4. 4. INTERNATIONAL WATCHMAY 2009 www.iwmagazine.com 103 variety of specialized timepieces for the military. They found sev- eral design flaws with the JLC clock, which they corrected and upgraded to military specs, to pro- duce their own Hamilton-Elgin 8 -day elapsed time clock with spe- cial chronograph and civil date features, the AN-C-62. Whereas the JLC was based on a simple clock, the Hamilton- Elgin was more like a complicat- ed watch. Of course the various European players were also devel- oping more sophisticated aircraft clocks in the ramp-up to the war, each with its own subtle varia- tion. For example, the Junghans Caliber 30BZ 30-hour elapsed time chronograph aircraft clock, developed for the Luftwaffe, fea- tured a rotating bezel to measure elapsed time. The Waltham Civil Date, used by the Navy, indica- tive of American cockpit clocks, featured a hack button and a dial date indicator. Wristwatches for men, who did most of the flying and fight- ing, really didn’t take off until the 1930s, helped by the popular im- ages of two aviators: Santos and Lindbergh. Lindbergh completed his famous flight in 1927 wear- ing a Bulova that was the only timepiece in the aircraft. He later asked Longines to develop a pilot’s wristwatch to his specifications. By the mid 1930s wrist- watches had almost completely supplanted pocket watches as the personal timepiece of choice and watch manufacturers began paying serious attention to this market. With the thunder of war reverberating around the globe, several governments delineated specifications for pilot wrist- watches and aircraft clocks, spur- ring another round of innova- tion. New movements, moisture, vibration and shock resistance, anti-magnetic casing, crystals, lu- minescence and additional com- plications and functions were developed during this period and have become standard offerings in today’s contemporarily marketed watches. Manufacturers includ- ed Benrus, Bulova, Hamilton, Seiko, Glashütte, IWC, Smiths, Stocker & Yale, Zenith and a host of other companies whose fortunes grew in response to sup- plying time for the war efforts of their respective countries. A Waltham Civil Date aircraft clock (Ray Brack) Seiko foreunner Seikosha made this aircraft clock, with a look at the movement above (Ray Brack)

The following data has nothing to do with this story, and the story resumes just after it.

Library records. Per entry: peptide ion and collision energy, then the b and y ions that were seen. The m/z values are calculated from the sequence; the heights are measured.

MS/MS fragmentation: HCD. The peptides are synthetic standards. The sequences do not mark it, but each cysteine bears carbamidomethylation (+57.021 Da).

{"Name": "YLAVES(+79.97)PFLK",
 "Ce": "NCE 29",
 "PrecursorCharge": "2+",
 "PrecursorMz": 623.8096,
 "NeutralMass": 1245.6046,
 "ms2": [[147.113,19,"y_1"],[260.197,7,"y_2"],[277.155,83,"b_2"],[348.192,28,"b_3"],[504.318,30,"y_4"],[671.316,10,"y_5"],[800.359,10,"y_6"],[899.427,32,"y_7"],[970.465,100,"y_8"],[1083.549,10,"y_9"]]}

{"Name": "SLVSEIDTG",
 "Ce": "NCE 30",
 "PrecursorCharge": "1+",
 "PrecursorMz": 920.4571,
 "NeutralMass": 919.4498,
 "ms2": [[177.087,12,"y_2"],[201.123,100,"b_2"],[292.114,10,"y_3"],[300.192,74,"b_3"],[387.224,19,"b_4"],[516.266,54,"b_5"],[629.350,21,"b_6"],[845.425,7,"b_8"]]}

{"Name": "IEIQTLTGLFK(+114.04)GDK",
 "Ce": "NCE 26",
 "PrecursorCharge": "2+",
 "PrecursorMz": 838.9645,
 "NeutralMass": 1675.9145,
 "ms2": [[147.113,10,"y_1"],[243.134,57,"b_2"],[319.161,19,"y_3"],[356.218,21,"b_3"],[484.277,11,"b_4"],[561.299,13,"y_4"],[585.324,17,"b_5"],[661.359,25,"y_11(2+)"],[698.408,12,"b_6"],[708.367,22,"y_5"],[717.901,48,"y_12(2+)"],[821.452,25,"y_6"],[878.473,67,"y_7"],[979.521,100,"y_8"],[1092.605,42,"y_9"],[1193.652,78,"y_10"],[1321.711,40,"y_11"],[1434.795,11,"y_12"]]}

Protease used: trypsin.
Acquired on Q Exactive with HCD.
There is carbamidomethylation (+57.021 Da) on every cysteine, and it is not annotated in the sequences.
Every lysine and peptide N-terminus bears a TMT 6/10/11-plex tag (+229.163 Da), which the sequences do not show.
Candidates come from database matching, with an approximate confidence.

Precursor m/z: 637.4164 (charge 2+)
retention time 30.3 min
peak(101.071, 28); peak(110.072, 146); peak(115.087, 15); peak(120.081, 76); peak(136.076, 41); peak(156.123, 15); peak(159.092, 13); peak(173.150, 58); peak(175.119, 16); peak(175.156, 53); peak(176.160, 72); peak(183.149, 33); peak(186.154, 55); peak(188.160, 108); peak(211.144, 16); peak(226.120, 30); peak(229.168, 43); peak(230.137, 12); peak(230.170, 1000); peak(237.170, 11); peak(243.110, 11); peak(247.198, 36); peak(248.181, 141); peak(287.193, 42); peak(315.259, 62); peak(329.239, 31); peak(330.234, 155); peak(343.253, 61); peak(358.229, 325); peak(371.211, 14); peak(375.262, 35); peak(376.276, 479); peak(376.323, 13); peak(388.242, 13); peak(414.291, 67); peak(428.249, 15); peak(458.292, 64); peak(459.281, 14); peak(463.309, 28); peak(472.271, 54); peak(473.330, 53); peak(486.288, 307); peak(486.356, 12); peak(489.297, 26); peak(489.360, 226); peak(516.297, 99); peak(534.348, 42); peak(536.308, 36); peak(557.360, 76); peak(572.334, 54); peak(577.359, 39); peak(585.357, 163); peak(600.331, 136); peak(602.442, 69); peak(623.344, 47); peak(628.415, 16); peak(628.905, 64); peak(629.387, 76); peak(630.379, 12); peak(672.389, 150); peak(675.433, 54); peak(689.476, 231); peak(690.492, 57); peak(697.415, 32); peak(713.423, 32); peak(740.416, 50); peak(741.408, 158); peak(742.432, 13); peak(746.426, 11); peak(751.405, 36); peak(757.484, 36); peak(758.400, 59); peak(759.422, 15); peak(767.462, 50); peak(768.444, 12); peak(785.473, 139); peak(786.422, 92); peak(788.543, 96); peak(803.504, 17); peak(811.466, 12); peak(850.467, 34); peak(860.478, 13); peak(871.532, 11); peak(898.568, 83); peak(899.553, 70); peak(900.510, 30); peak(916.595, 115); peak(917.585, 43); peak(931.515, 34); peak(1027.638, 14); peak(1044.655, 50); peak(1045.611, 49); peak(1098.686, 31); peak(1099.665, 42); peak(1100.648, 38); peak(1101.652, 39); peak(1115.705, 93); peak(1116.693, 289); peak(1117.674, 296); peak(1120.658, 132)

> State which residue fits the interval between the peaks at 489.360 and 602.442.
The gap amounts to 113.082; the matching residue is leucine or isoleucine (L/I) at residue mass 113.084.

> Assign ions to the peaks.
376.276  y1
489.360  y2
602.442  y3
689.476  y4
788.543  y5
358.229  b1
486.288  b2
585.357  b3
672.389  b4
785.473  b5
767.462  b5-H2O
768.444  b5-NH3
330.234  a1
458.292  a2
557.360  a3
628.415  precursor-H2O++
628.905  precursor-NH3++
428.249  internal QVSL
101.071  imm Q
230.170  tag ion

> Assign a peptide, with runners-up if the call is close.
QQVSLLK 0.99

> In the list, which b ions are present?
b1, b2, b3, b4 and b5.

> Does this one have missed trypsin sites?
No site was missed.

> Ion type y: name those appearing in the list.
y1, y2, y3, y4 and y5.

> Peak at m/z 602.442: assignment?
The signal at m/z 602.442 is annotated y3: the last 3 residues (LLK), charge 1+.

5. 5. MAY 2009INTERNATIONAL WATCH104 www.iwmagazine.com Of quartz, chronometers and wristwatches While the quartz timing mecha- nism (which actually filled a room) was invented in 1927 by J.W. Horton and Warren A. Mar- rison, it was Borg-Gibbs in Del- evan, Wisconsin, that made the mechanism fit into a clock. They delivered the first of ten electronic chronometers to the Naval Obser- vatory in 1943 and, in the process, put a clear definition on the ban- died-about term “chronograph.” By Naval standards this was a watch that would perform within specified deviations and was test- ed under varying conditions in five positions. The military’s need for more precise timekeeping had been established and helped set the tone for all flight and nautical timekeeping. Specifications for more sophisticated wristwatches followed suit, including those made with quartz. In 1980, thirty- seven years after the deployment of the quartz timing mechanism, Stocker & Yale, of Beverly, Mas- sachusetts, produced the Military Type III-Class A self-luminous auto ranging chronograph. Specs and hacks In 1943 the Bureau of Aeronau- tics released their specifications for the Type A-11 Hack watch, which were basically the same as the familiar round-dial Army specified watches of the 1940s, but with some significant changes. The aeronautic variant speci- fied 15 jewels to the Army’s seven, a flawless glass crystal, a black dial with luminous hands, and capa- bility to perform after a series of shock, temperature and water- proof tests. These watches were supposed to be completely Amer- ican-made, except for the jewels. They were based on the designs that had been used by the Army and its pilots between the wars, exemplified by the Hamilton Watch Company’s Military Prod- ucts Division. These watches were virtually indistinguishable from each other, made by the truckload and produced by Bulova, Elgin, Hamilton and Waltham. The Longines Lindbergh watch (Heirloom Gallery) IWC’s Mark X (Heirloom Gallery) history P I C C A D I L L Y A L L B L A C K T H E U R B A N H U B W W W. X E M E X U S A . C O M 8 6 6 - 9 5 - X E M E X C A : A B O U T T I M E - D A N A P O I N T C A : R AV I T S J E W E L R Y - S F F L : O L D N O R T H E A S T J E W E L E R S - S P G A : W O R T H M O R E - AT L A N TA 0 5 2 5 7 5 9 5 1 0 0 0 5 2 5 7 5 9 5 1 0 0